Finally, also some aspects of our research object — the local appropriation of dark — need further investigation: first of all, because our main focus on the level of enactment led us to neglect the analysis of the specificities of the local canon compared to the UK one. When dealing with local appropriations of international subcultures/lifestyles, a complete analysis would require an attention to both the levels of canon and of enactment. Moreover, the present case study focused on the case of Milan and of its hinterlands. From twenty follow-up interviews with non-Milanese readers of Creature Simili (Tosoni & Zuccalà, 2013) no other enactments of dark had emerged — even if the three enactments where not present in all the cities, and sometimes they showed relevant differences. Nonetheless, the representativeness of the case of Milan for the Italian context cannot be ascertained without extending the analysis to other local scenes.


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  1. Throughout the text, translations of non-English sources are by the author.

  2. For insiders’ introductions to the subculture, see Baddeley, 2006 & 2010; Scharf, 2011. For a scientific scrutiny of goth in the 1990s in UK and Germany, see Hodkinson, 2002 and Brill, 2002. For an historical perspective on goth’s origins and development after the 1980s, see Spracklen & Spracklen, 2018.

  3. A prominent role in the dark canon was played by music (i.e., goth, new wave and post-punk) and style, but it also included specific cultural resources in literature (e.g., the poetry of Charles Baudelaire), cinema (e.g., German expressionism), figurative arts (e.g. Dadaism) and others. I adapted the concept of canon from the field of fan studies, where it refers to the “legitimate materials” (Newman, 2008, p. 59) of a franchise, defining a “binding set of resources” (Ibidem, p. 60) for fandoms’ participatory cultures. Being the result of constant negotiations between fans, and between fans and production (Gray, 2010; Leow, 2011; Liebler & Chaney, 2007) a canon is to be considered always open and dynamic. Adopting the concept to account for the consistent distinctiveness of a subculture, I intended therefore to underline the shared, but also negotiated, dynamic, and sometimes controversial nature of the subcultural canon. For a broader discussion of the concept of subcultural canon, and for a description of the practices of assemblage of the canon of dark, see Tosoni & Zuccalà (forthcoming, chap. 7).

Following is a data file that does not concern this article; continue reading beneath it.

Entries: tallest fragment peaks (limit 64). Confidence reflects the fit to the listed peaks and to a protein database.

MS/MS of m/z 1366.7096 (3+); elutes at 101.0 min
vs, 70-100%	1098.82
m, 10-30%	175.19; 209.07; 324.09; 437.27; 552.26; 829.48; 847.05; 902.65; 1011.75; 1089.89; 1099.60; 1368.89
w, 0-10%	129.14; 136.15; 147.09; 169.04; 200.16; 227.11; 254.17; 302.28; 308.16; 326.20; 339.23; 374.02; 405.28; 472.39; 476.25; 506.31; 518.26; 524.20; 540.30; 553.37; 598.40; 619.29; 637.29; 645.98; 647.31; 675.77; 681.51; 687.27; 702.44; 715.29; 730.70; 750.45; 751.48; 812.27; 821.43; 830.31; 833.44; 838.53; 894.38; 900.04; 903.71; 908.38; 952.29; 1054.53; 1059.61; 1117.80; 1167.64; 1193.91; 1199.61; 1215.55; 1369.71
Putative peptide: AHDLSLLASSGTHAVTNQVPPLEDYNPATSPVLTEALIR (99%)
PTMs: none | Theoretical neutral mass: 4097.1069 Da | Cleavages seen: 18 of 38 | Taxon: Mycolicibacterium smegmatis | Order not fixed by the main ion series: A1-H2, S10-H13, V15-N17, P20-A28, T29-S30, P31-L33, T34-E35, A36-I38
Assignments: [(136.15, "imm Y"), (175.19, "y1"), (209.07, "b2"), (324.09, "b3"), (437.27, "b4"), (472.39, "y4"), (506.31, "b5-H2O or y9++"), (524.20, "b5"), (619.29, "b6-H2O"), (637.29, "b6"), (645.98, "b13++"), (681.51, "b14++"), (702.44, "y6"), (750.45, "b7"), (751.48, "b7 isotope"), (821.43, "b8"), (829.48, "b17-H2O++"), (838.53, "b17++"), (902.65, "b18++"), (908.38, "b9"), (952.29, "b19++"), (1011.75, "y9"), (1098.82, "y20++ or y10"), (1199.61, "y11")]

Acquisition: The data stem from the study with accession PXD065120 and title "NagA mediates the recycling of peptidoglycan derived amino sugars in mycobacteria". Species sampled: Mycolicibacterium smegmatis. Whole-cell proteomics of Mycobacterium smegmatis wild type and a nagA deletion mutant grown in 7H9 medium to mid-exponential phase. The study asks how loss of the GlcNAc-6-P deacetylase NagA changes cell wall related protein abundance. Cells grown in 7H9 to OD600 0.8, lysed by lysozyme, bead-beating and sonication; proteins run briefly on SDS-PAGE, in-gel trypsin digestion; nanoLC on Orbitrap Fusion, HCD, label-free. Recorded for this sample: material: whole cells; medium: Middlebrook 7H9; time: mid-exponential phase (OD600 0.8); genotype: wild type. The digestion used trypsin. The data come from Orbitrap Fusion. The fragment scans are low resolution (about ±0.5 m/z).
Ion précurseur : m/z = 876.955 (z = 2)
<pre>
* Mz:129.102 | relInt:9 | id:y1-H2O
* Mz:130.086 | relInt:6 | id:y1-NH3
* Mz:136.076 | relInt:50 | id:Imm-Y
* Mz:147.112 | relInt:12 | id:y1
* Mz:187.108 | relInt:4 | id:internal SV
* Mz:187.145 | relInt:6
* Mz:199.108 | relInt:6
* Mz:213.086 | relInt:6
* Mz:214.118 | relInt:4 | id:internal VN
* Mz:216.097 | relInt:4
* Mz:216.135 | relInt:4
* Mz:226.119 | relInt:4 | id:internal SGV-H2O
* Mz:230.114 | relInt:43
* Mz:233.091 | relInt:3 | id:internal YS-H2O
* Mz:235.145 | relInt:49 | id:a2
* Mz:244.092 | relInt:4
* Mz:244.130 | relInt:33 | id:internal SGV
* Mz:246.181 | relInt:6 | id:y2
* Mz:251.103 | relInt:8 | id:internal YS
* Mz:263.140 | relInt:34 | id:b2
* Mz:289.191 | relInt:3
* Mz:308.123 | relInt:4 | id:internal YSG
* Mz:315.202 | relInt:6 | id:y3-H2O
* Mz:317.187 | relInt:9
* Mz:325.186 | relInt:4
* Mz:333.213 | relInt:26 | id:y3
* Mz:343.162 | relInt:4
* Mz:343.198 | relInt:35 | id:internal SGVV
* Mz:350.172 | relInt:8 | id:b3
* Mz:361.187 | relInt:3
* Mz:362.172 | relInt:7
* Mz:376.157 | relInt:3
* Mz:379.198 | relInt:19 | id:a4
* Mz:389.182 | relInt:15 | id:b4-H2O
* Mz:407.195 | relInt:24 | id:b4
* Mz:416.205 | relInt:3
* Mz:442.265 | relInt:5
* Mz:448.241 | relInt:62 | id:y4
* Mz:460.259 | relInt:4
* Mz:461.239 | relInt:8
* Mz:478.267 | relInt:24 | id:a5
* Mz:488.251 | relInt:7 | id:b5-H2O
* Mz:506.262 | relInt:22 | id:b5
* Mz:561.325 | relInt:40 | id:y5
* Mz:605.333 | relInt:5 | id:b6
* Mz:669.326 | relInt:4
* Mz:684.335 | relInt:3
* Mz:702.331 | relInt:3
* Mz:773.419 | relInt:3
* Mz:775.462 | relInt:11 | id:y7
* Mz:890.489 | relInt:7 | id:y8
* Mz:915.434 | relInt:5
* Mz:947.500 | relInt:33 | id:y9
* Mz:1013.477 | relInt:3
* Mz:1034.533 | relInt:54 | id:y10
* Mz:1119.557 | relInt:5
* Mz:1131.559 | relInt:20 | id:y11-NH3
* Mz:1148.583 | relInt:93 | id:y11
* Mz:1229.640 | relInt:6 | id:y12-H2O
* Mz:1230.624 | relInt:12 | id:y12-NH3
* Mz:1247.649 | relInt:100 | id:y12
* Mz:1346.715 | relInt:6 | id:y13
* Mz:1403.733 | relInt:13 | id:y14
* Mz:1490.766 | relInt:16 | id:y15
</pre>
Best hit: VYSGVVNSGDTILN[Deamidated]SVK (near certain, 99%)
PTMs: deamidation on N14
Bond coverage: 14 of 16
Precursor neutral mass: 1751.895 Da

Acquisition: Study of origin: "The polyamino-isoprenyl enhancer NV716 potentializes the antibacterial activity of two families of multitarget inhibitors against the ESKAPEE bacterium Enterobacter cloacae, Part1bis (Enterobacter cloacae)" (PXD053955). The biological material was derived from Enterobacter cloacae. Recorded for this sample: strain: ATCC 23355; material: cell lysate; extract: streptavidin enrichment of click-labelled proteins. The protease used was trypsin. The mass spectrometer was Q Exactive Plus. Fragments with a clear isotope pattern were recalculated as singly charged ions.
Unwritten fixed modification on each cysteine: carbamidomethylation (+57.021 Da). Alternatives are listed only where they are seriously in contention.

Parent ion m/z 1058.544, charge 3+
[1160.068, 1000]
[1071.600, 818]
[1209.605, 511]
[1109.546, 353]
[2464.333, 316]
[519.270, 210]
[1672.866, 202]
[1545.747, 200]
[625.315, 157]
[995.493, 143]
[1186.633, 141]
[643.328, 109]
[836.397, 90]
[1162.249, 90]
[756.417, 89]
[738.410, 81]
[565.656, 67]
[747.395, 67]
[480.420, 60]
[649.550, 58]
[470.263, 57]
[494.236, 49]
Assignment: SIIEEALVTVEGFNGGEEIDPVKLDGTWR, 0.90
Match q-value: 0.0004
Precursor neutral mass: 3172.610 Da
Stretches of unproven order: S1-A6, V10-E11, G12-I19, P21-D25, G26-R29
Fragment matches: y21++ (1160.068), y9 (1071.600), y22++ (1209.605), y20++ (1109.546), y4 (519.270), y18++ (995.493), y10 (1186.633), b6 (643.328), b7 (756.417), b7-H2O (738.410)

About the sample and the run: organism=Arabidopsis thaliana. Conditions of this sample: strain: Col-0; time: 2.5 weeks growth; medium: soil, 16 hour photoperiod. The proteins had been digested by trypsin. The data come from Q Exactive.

4. The 24 interviewees were selected following criteria of typological variation along the variables of gender, of place of residence (in Milan or in the neighboring towns), of generation (subculturalists the entered the scene in the first or the second half of the 1980s), and of the role in the scene (simple participants, and organizers, DJs, editors of fanzines, members of a band). Life stories lasted from 2 to 6 hours, and were collected in 1 to 3 rounds. For a detailed presentation of the approach, see Tosoni & Zuccalà (2003; forthcoming).

  5. Among others, Kirsty Lohman (2017) counterposes punk’s “social” and “individual” practices, the former implying socialization with other members.

  6. The “X” in “punx” was the way in which anarcho-punks marked their difference in graffiti and leaflets from other, non-activist enactments of punk.

  7. For a musicologist approach to goth music see Elferen & Weinstock (2016).

  8. See Section 3.3.

  9. As an exception, we have not systematically analysed weekenders and part time goths, held as not authentic by interviewees in all the enactments: properly, this would be a fourth, unanimously invalidated enactment of dark.